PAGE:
Newly discovered diatom species helps to assess the water quality of Tisza

Scientists from the Faculty of Water Sciences (VTK) of the National University of Public Service in Hungary have identified a new species of diatom in the Körtvélyes Holt-Tisza (Mártély Landscape Conservation Area). The university’s experts used the most modern methods to study the minuscule organism and found out that it’s an unknown diatom. 

Diatoms are found in both marine and freshwater environments. They are a major component of plankton, which is the community of organisms living in the water column and on the bottom associated with all types of aquatic systems. These microscopic creatures are important indicators of water pollution and their precise species identification is essential for the assessment of the ecological status of surface waters.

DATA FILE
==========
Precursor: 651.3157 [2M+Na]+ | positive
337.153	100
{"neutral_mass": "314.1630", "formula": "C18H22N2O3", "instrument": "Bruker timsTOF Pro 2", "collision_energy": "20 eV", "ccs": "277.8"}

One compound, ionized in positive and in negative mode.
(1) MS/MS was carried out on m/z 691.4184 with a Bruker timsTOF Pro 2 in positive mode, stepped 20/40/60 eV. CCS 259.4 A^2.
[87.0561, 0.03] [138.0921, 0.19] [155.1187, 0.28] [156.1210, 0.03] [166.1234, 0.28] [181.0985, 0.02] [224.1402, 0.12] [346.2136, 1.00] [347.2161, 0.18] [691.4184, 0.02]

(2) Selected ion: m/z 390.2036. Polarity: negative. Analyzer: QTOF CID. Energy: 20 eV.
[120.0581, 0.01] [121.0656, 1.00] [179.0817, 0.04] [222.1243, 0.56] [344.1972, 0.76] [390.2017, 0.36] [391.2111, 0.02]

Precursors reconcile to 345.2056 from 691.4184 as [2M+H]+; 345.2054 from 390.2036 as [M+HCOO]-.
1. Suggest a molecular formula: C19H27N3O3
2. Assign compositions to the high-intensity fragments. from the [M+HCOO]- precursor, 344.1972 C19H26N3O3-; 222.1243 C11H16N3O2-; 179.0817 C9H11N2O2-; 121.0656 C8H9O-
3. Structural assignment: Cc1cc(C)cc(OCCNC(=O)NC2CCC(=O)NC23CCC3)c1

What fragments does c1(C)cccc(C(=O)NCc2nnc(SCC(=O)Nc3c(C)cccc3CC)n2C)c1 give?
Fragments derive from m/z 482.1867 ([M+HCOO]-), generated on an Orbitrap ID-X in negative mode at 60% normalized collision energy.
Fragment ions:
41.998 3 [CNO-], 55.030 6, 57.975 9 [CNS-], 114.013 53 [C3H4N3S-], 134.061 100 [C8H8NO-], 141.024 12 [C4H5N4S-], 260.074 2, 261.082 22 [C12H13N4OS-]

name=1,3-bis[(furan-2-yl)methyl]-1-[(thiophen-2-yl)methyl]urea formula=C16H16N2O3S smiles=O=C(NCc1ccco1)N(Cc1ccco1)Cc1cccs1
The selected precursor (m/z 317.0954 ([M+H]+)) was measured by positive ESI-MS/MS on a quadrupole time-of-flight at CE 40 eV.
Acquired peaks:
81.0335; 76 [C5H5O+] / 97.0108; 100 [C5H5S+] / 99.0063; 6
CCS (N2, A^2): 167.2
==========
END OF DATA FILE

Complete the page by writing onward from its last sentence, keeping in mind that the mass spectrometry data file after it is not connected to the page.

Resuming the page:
The newly discovered diatom species has been named Mayamaea ectorii, its type material is deposited in the Hungarian Museum of Natural History, and its sequence is in the NCBI GenBank (National Center for Biotechnology Information) database. It was given that name in honor of Luc Ector, a Belgian diatom specialist with whom the university has worked for decades, and who passed away recently.

The newly found species is an alga with a solid silica (SiO2) skeleton of less than 10 micrometres (0.01 mm), and it dominates the species living on the surface of aquatic plants.

These species has been presumably hidden from us until now because their small size requires a magnification beyond the limits of the light microscope to determine them accurately. To study them, an electron microscope is needed.

A few years ago, diatom studies started as a new research direction at the University, and Halamphora dominici, a characteristic diatom of Hungarian salt lakes, was one of the first species to be discovered. The name of the genus (Halamphora) indicates that the species prefer halophilic, i.e. highly saline, waters. (Interestingly, this organism was first found in a high mountain salt lake in Bolivia during an expedition organised by NASA and was described as a new species in 2009.)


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